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February 10, 2007

Righteousness

Last night at the fourth session of my Kaplan Teacher Development Program, I fully understood for the first time why it is important for the teacher not only to know the answers to all of the example problems, but also to know exactly why each answer is right. Our training sessions are organized around a series of teachbacks, in which we prepare lessons that we will eventually teach to a real class and present them to our fellow trainess, who pretend to be the students. In my training class, there are three of us who are preparing to teach the GRE, and two who are preparing to teach the SAT. One of the SAT guys was up in front of the class doing a teachback on short verbal, and we were on an "improving paragraphs problem." The question presented a short paragraph, and then asked how to improve one of the sentences in the paragraph, with five answer choices. One of my fellow students eliminated all but two -- B and E -- and the guy doing the teachback said, "on test day, you can stop when you find that B is the right answer." The problem, readers, is that B wasn't the right answer; it was E. So I raised my hand and asked why E wasn't the right answer. The guy doing the teachback couldn't answer my question, and replied, "I'll explain to you during the break why E is wrong."

Now this might have been a good response if E really was wrong, and if the rest of the class knew exactly why E was wrong and I was holding things up, but the fact of the matter is that E was right, and by that point the other students were chiming in, saying that they also thought E looked better than B. The guy doing the teachback just kept saying that B was right until our trainer got up, looked at the teacher's manual, and found that E was, indeed, the right answer. Now if I had been a real Kaplan student at that point, paying over $1000 to be there, I would have walked out and asked for my money back, for two reasons: first, because my teacher didn't know what he was doing; and, second, because he didn't treat my question with the respect it deserved. By saying that he would tell me at the break why I was wrong, not only was he saying I was wrong, but he was saying that I was so wrong he didn't have time to deal with how wrong I was. It probably would have hurt my feelings even if I had been wrong, but, again, it would have been the correct response if I were slowing down the rest of the class. But, usually, if a wrong answer looks good to one student in the class, then it's probably a trap answer and it probably looks good to other students, so the teacher should explain why it's wrong. In any case, however, I wasn't wrong, and it is disorienting for a student to feel that her teacher is less smart than she is (as I learned in middle school).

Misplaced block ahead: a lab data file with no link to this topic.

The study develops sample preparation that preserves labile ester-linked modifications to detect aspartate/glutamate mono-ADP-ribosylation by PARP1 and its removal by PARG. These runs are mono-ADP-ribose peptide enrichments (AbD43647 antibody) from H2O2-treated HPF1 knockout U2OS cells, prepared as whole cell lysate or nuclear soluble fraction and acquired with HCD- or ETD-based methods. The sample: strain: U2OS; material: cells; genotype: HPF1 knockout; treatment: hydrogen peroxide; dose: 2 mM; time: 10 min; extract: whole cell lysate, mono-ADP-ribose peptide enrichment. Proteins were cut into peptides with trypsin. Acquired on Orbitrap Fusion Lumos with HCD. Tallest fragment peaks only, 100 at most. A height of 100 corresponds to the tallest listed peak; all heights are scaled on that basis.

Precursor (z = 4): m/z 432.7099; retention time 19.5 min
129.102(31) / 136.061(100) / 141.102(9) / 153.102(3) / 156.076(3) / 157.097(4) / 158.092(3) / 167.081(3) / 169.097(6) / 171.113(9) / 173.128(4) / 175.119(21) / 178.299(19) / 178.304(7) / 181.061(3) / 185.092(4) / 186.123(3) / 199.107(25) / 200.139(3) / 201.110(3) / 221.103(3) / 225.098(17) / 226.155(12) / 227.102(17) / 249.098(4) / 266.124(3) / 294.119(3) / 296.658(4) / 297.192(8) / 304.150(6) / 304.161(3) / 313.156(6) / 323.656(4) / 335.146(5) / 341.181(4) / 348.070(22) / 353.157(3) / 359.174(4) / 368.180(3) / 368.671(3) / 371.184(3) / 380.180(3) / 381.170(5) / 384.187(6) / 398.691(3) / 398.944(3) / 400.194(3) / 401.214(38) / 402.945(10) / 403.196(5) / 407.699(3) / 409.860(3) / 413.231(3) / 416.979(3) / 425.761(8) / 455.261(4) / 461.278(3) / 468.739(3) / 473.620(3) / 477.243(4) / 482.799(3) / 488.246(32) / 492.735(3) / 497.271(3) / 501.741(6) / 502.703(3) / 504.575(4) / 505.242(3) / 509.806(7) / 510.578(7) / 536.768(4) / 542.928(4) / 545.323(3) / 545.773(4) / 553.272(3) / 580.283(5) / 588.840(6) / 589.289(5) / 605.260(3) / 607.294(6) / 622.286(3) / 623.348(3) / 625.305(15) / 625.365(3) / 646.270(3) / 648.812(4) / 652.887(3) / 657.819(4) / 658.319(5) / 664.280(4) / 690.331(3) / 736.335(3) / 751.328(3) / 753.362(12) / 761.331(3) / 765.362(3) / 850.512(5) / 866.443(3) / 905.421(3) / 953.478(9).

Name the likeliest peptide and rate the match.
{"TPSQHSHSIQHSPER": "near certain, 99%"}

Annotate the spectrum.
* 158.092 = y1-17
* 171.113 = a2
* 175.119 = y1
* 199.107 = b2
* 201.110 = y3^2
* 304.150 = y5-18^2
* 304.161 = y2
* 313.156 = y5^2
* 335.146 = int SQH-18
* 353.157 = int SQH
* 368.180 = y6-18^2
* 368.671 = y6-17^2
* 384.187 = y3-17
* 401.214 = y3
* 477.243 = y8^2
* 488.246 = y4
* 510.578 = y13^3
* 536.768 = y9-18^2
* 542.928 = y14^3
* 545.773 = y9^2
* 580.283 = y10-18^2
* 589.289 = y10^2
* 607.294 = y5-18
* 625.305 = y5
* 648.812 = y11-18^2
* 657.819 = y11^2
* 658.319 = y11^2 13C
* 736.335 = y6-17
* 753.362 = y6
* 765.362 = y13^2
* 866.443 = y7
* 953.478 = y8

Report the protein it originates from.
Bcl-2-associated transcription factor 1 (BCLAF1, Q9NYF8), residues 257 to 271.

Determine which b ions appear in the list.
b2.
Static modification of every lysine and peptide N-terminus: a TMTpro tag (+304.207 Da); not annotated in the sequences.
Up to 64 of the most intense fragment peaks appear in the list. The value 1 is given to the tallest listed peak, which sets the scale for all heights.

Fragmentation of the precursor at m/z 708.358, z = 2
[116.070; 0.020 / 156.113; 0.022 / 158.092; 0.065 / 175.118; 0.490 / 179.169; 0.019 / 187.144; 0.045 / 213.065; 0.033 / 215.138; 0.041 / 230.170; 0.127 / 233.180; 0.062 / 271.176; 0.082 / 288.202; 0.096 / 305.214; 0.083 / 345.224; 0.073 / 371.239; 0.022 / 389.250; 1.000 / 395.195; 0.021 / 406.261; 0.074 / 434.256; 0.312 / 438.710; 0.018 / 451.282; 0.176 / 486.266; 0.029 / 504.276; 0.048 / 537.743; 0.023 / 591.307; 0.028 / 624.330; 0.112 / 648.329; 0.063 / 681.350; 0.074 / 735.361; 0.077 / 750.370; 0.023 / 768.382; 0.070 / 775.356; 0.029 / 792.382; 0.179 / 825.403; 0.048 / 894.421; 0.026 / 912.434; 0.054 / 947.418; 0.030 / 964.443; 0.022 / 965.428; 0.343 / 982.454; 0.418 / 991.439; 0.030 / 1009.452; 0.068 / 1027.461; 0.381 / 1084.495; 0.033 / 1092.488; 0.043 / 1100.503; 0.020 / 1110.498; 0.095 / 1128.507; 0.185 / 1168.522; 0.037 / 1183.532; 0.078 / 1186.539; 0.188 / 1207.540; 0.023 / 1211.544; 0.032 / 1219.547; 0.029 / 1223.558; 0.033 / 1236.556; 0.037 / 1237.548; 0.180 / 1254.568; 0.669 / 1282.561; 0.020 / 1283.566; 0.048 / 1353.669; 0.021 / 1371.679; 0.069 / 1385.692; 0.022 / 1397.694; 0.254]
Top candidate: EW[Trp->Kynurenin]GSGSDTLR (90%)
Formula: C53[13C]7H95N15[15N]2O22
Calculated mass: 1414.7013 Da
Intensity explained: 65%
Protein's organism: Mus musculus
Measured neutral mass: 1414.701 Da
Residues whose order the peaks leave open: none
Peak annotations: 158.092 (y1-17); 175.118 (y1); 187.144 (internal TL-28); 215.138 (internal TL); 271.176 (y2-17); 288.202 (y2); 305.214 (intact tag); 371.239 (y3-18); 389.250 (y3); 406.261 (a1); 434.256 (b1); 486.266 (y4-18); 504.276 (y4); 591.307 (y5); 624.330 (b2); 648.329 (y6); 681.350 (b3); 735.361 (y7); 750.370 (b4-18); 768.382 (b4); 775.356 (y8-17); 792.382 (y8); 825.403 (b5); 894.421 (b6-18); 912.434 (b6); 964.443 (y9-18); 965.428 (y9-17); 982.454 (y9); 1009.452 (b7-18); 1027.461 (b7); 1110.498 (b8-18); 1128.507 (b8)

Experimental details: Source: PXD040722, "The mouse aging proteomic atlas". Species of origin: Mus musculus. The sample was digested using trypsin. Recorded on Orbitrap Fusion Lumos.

After last night's object lesson, I felt that I should study extra-hard for next week's fifth and final session, in which we could be asked to teach anything from the first math lesson or first verbal lesson -- a total of five hours of class! I may not have anything resembling a life this week, and, sadly, I'm not sure how that will make this week different from any other week.

Posted by eklanche at February 10, 2007 07:13 PM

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